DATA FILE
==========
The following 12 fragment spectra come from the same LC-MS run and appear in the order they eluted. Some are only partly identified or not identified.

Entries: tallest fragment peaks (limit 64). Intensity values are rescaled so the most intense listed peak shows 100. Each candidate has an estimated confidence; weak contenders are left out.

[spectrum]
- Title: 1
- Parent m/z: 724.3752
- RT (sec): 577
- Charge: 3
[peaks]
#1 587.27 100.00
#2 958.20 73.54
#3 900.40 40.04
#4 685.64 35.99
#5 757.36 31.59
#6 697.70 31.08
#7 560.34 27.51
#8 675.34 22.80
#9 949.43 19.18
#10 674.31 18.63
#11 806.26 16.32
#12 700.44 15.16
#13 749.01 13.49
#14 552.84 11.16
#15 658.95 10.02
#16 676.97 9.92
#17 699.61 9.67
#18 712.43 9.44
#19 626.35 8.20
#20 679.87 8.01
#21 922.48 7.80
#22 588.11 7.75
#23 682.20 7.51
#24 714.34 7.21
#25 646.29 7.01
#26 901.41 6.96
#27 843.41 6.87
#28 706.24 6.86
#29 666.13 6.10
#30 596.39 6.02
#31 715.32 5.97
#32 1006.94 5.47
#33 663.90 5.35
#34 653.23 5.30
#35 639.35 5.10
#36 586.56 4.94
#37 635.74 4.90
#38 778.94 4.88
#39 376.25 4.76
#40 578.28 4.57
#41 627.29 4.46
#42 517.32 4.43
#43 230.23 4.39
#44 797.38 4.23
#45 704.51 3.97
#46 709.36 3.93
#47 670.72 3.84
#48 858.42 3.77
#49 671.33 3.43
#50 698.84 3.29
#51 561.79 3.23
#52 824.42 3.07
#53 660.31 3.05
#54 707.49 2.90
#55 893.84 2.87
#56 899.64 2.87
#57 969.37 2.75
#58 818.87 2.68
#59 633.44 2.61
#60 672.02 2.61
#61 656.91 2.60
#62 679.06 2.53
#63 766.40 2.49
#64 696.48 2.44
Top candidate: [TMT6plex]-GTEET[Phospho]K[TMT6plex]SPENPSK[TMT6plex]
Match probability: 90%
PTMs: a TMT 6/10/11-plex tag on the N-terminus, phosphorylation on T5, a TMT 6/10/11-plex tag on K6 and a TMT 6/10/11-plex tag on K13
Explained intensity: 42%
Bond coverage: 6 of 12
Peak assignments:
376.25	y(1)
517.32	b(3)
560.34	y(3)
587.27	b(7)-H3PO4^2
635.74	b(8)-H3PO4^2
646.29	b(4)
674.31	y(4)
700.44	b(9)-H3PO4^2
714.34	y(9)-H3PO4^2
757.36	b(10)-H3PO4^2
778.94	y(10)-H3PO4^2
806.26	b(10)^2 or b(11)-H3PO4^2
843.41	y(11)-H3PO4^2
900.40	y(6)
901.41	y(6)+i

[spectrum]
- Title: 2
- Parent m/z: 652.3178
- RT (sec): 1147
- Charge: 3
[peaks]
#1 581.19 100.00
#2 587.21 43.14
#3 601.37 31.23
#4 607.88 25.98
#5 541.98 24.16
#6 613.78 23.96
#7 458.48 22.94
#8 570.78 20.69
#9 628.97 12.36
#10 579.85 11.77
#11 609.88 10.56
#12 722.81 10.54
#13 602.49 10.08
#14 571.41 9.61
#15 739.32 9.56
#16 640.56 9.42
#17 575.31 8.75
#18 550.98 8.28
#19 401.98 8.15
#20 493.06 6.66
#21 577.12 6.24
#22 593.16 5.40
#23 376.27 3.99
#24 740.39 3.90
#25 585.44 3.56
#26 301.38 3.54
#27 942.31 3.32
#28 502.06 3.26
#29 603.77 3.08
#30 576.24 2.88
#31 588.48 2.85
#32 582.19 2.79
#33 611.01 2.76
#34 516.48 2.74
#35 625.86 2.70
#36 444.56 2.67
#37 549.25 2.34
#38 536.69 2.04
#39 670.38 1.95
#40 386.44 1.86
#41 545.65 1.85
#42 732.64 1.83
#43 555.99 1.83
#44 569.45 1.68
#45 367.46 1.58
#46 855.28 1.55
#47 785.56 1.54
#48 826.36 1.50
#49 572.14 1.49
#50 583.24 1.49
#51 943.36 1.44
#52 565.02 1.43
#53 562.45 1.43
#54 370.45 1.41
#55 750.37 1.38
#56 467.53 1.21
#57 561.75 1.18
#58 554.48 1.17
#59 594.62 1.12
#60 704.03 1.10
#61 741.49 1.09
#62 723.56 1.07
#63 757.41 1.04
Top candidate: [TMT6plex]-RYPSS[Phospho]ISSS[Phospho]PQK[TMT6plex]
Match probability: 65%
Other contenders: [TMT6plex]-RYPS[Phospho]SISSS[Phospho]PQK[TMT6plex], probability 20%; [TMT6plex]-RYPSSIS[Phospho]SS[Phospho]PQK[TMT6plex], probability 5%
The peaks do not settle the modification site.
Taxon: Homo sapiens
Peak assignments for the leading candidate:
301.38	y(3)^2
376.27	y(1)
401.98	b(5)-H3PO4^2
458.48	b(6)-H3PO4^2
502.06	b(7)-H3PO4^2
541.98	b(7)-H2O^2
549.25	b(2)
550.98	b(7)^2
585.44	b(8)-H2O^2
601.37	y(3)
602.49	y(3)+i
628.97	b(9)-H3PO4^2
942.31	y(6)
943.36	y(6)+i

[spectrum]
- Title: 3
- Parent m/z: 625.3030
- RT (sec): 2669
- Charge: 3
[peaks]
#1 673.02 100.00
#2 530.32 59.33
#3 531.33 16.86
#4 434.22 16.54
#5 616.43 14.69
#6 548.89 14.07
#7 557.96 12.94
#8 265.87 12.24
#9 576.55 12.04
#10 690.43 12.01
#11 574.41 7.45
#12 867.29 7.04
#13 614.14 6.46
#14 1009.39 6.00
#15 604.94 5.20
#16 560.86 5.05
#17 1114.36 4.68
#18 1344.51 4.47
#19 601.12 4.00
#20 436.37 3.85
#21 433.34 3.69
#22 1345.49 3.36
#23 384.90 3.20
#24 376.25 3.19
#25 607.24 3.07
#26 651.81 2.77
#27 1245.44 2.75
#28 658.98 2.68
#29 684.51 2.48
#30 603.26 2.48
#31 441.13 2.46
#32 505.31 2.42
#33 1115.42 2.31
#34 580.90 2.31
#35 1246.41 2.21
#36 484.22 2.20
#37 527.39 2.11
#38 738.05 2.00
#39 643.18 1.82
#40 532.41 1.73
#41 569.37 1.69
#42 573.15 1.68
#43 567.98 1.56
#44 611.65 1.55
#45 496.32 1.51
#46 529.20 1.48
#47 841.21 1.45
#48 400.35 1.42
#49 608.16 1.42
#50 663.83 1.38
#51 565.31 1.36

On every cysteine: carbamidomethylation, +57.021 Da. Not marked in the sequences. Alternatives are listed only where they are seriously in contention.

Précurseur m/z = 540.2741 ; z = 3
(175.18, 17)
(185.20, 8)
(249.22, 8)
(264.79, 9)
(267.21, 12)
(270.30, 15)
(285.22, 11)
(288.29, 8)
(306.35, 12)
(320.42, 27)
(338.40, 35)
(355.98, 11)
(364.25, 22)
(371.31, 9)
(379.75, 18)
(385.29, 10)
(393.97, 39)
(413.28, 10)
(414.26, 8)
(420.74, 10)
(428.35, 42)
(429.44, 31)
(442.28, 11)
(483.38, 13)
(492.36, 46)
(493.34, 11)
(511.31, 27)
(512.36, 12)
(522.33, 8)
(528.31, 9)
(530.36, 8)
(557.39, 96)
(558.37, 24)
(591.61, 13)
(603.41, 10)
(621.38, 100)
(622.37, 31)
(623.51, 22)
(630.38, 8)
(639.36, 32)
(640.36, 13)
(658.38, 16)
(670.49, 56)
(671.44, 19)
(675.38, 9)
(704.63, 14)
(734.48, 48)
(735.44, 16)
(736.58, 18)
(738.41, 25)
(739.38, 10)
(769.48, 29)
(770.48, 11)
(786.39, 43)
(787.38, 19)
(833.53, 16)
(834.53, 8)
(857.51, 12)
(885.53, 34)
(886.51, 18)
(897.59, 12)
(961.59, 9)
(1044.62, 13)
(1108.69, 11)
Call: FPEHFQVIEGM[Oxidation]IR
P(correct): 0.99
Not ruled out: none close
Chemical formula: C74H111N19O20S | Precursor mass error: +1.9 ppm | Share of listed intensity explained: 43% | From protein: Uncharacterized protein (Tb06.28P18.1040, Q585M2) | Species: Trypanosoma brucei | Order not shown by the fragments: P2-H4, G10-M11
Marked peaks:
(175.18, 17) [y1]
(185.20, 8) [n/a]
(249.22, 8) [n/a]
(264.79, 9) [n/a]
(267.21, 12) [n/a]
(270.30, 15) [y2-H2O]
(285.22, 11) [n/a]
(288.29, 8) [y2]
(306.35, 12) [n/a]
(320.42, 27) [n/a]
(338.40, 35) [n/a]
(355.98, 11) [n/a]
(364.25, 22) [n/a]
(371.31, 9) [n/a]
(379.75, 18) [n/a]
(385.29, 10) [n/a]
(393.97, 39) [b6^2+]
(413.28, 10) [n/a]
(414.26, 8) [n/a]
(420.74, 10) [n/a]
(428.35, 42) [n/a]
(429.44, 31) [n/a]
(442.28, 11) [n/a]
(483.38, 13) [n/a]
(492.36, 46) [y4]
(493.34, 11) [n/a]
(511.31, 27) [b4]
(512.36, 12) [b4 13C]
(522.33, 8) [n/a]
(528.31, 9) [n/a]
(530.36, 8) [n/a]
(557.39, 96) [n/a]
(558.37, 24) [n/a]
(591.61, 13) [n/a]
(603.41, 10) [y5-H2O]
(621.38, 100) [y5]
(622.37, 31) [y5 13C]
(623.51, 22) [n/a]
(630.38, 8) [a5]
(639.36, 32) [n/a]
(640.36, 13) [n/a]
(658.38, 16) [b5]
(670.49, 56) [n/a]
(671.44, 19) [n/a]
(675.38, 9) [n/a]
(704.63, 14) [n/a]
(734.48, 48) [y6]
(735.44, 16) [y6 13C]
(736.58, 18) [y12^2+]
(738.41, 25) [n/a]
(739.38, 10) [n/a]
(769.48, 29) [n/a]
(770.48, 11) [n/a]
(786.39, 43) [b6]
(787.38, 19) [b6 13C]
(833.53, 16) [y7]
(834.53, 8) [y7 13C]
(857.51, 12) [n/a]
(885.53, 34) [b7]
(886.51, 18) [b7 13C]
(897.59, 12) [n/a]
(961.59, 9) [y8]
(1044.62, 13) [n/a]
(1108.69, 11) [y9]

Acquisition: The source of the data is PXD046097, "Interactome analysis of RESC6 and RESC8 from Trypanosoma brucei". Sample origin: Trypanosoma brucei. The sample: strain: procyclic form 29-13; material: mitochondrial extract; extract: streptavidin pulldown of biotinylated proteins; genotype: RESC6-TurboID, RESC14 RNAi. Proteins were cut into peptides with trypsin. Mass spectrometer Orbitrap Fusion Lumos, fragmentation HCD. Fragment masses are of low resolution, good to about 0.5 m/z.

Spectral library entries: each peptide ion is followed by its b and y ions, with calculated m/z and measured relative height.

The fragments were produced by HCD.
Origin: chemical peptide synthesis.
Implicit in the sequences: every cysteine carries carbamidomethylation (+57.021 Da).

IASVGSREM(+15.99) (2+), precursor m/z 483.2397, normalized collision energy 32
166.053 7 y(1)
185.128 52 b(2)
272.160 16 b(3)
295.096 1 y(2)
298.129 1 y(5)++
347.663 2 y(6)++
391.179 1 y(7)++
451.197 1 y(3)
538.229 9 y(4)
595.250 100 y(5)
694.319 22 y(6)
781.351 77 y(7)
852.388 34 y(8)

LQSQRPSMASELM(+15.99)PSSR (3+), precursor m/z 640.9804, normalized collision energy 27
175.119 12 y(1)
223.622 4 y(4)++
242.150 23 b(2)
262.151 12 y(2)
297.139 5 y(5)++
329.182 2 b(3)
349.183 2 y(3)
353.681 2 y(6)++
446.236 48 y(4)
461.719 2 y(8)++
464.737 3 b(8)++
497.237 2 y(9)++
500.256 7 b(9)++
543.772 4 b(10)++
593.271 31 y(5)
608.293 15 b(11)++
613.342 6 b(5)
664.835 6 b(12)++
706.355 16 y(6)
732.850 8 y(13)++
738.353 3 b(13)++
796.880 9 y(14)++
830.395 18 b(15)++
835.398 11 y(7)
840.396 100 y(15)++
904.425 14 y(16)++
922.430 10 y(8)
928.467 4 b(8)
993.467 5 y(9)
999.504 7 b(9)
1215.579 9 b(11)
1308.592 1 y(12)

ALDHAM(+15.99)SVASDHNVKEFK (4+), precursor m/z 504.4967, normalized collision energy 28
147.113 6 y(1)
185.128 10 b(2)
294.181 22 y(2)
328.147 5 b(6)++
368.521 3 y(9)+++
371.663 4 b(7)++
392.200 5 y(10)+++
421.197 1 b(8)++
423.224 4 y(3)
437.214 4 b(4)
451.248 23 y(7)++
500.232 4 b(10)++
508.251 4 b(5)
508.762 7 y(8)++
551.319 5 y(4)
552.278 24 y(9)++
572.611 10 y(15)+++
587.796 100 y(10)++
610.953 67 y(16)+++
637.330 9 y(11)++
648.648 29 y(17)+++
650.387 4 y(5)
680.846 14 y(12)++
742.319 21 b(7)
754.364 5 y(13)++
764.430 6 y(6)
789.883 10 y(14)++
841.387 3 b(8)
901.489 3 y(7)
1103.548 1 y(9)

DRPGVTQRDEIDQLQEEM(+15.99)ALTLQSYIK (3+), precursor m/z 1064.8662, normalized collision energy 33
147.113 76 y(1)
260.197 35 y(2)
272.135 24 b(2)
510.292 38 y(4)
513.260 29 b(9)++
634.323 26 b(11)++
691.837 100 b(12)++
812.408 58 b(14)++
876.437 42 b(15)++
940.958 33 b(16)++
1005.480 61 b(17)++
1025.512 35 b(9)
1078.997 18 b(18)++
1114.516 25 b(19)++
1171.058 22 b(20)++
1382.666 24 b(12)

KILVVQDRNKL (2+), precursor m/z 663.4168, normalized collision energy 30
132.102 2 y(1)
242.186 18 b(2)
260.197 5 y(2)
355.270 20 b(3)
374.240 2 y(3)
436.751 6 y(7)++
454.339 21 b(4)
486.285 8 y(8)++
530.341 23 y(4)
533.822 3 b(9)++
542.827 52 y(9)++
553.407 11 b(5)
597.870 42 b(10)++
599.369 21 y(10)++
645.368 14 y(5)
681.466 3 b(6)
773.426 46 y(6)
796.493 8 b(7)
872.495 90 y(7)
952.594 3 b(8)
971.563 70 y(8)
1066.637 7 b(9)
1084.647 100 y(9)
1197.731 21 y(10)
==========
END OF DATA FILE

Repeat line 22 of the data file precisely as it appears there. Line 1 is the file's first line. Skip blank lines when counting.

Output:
#14 552.84 11.16